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Romney to Ask for Black Vote at NAACP Convention

Republican Mitt Romney today will speak to the NAACP convention in Houston and follow through on one of the odd rituals of presidential campaigning for the Republican Party: Going in front of a group of black people who will not vote for him and explaining why they should, all the while knowing that they won’t.

Political experts say that Republicans like Romney must go through this exercise not for the black vote, which he will never get running against the nation’s first black president, but for the reassurances it sends politically moderate white people that it’s okay to vote for him because he’s not a racist. So in asking for the votes of black people, what Romney is really doing is trying to secure the votes of white independents and more moderate-leaning Republicans.

“The first thing you need to do is show up, so I ultimately think he’s doing the right thing,” said Rep. Tim Scott, R-S.C., one of two black Republicans in Congress. “What he’s saying to everyone is that he’s (running to become) America’s president and not just those folks he thinks he can get votes from right now. I think that’s a very important statement.”

So everyone agrees that what Romney is really doing with the NAACP is “showing up.” President Obama, who spoke to the convention in 2008, as did his opponent John McCain, is not showing up this year. Instead, he is sending Vice President Joe Biden to address the group on Thursday. Obama has opted instead to speak to the National Urban League convention later this month.

“You’ve got to get credit for showing up—for being willing to go—no question,”  Karen Finney, a Democratic consultant who worked in the Clinton White House, said about Romney. “It’s more about your actions than it is about what you say.”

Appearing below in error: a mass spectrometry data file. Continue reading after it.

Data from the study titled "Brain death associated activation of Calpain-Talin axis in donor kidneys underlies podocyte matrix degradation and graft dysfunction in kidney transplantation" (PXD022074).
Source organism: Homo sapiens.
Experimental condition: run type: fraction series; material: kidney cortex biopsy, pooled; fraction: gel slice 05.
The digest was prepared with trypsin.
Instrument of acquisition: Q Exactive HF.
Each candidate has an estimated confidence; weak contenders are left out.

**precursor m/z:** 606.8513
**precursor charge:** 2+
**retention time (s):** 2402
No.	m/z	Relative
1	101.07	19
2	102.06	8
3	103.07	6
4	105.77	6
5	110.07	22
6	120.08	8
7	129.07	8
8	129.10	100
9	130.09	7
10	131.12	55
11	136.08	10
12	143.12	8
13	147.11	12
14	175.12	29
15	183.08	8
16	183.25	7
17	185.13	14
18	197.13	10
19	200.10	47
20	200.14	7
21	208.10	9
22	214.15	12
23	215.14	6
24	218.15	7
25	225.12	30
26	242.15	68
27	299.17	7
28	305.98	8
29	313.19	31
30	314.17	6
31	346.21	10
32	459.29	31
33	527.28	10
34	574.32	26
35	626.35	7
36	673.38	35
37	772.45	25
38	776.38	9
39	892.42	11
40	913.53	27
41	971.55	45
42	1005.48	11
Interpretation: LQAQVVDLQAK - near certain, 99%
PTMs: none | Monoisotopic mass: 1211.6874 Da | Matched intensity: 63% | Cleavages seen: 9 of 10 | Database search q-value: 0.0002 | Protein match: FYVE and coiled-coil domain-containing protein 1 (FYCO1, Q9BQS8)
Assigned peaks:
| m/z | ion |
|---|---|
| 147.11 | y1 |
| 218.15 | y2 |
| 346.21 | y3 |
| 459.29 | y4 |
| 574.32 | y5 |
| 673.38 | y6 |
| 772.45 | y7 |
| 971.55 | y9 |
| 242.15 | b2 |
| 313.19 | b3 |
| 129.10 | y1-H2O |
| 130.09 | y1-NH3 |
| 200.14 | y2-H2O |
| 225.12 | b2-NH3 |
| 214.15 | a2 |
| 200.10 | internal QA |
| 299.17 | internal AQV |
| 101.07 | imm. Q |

Romney is expected to focus much of his speech on education, an area where his advisors think he could make some headway with blacks. Romney also has some history that he can draw on with an African-American audience. His father George Romney spoke out against segregation in the 1960s when he was governor of Michigan and wasn’t afraid to go to Detroit after the race riots. George Romney went on to lead the Housing and Urban Development Department, where he pushed for housing reforms to help blacks.

“My dad’s reputation … and my own has always been one of reaching out to people and not discriminating based upon race or anything else,” Romney said in 2007.

But of course Romney hasn’t been doing a whole lot of reaching out of late as he has tried to secure the respect of the right-wing extremists in his party, who are vigorously trying to pass voter ID laws to disenfranchise as many minorities as they can.

“He’ll be standing in that room asking people for their votes at the same time that Republican legislators are trying to disenfranchise minority communities,” Finney pointed out.

During an April visit to Pennsylvania, which now has one of the toughest voter identification statutes in the nation, Romney said, “We ought to have voter identification so we know who’s voting and we have a record of that.”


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